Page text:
Why do currencies fluctuate?

Exchange rates can fluctuate wildly, and what’s good for one person or business isn’t necessarily good for another. The main currencies that concern people in UK and Ireland are Sterling, Euro and US Dollar. If you live in the UK and the Pound is weak against the Euro or the Dollar, that means your holidays are probably going to be more expensive, but it also means that it’s cheaper for people from those places to visit here, so they bring more money into the local economy.

Everyday Fluctuations

Currencies fluctuate every day, in fact by the minute, that’s a fact of life. This is caused mainly by the market-makers and dealers in places like the London Stock Exchange, Wall St. and all the other financial capitals, who are gambling every day on which currency is going to get stronger or weaker based on current events worldwide, and if they think one currency is going to get stronger, they buy and buy, forcing the price up, and when they think it’s going to go down, they sell, forcing the price down. So if interest rates go up in the UK, Sterling may well get stronger, as they can earn more interest in Sterling than another currency with lower rates. Or, as happened after the Brexit vote, confidence in Sterling went through the floor, which weakened it hugely against practically every other currency in the world.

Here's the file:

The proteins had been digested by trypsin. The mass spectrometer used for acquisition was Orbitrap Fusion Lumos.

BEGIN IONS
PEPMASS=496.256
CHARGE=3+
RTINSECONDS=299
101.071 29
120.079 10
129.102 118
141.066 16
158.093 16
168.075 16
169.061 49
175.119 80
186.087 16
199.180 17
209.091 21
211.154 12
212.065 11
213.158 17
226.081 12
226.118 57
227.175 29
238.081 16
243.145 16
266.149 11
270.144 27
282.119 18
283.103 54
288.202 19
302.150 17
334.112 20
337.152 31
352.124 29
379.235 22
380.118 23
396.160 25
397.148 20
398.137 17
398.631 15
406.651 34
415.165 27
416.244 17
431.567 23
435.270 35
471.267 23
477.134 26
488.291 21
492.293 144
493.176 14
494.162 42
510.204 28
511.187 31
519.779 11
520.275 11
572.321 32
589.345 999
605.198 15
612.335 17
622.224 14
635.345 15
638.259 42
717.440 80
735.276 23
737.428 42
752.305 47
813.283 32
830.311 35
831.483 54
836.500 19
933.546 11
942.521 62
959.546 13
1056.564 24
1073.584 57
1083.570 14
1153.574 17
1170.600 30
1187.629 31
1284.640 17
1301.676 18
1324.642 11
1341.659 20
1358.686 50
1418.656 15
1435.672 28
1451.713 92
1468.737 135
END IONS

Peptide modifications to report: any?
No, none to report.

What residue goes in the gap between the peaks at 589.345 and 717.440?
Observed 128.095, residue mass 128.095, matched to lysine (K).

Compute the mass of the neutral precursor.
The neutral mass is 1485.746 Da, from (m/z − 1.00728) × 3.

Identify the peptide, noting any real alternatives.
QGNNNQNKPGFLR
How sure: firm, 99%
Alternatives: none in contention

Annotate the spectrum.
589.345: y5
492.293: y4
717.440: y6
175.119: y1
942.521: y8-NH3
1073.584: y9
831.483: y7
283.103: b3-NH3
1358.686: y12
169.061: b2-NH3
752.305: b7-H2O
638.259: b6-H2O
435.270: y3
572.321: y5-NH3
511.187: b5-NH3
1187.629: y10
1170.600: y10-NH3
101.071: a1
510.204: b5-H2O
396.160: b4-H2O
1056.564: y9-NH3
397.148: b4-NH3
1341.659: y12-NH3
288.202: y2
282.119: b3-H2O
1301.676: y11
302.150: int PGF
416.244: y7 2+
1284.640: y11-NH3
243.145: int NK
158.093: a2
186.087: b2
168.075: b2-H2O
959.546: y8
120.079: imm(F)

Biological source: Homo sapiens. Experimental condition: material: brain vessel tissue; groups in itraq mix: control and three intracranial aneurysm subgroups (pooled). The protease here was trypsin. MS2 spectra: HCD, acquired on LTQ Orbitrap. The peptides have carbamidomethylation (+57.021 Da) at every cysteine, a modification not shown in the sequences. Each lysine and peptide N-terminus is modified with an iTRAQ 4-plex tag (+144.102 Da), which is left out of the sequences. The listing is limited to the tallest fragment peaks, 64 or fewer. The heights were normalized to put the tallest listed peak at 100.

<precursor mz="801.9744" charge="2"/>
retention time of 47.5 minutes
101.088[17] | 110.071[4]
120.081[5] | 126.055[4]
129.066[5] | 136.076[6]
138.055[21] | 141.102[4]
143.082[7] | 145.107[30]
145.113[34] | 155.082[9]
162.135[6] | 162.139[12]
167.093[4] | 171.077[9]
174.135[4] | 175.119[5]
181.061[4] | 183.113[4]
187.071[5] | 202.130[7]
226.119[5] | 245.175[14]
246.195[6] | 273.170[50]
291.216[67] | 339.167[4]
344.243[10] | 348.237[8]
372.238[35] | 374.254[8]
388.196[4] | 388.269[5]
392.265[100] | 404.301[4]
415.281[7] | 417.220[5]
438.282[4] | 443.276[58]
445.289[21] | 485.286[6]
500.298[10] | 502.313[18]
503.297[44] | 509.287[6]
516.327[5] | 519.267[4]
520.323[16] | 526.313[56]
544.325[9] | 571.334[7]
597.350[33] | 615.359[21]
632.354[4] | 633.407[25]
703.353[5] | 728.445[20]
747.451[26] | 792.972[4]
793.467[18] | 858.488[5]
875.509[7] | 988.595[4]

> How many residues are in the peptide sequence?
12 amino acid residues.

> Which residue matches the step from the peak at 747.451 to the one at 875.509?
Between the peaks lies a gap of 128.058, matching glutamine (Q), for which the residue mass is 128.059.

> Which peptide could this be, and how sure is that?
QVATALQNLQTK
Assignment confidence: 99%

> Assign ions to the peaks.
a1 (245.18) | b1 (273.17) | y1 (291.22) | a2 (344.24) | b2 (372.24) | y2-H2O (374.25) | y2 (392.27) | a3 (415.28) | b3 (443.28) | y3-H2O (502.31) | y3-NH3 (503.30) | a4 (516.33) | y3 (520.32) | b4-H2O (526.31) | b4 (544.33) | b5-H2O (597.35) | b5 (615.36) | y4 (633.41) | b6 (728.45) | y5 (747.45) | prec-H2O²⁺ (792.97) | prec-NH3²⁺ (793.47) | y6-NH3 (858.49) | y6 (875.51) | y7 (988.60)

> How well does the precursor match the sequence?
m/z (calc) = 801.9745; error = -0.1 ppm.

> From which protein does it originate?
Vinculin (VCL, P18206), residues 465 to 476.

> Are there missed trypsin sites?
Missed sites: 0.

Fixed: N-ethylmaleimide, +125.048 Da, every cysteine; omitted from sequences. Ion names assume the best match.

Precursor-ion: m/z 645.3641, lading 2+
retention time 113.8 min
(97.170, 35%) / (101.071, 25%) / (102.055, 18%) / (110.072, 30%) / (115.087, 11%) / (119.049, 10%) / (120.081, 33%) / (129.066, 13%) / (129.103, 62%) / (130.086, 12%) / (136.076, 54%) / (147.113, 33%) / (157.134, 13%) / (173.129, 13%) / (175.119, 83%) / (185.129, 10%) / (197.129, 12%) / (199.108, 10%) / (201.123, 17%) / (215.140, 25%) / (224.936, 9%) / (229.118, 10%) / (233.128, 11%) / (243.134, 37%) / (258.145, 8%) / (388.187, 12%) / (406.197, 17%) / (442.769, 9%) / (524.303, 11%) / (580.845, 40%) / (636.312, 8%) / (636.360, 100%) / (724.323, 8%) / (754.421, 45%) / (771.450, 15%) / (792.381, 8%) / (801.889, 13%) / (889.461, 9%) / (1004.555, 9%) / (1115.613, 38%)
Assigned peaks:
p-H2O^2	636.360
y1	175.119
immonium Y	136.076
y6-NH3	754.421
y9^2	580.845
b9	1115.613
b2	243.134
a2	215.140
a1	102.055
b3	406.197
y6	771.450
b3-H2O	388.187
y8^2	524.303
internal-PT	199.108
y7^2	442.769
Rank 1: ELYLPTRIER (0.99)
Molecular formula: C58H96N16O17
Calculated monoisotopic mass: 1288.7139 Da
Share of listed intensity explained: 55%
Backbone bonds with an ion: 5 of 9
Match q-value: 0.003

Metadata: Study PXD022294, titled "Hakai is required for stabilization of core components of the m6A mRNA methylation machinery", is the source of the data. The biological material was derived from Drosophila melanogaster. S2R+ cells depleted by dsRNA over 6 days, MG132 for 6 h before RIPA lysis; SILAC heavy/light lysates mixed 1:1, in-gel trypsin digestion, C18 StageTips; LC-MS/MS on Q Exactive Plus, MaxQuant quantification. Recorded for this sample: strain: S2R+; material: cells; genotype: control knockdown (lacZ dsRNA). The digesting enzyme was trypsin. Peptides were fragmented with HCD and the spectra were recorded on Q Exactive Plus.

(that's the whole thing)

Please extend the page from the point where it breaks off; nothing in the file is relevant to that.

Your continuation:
2017-11-08T11:49:25+00:00 October 24th, 2017|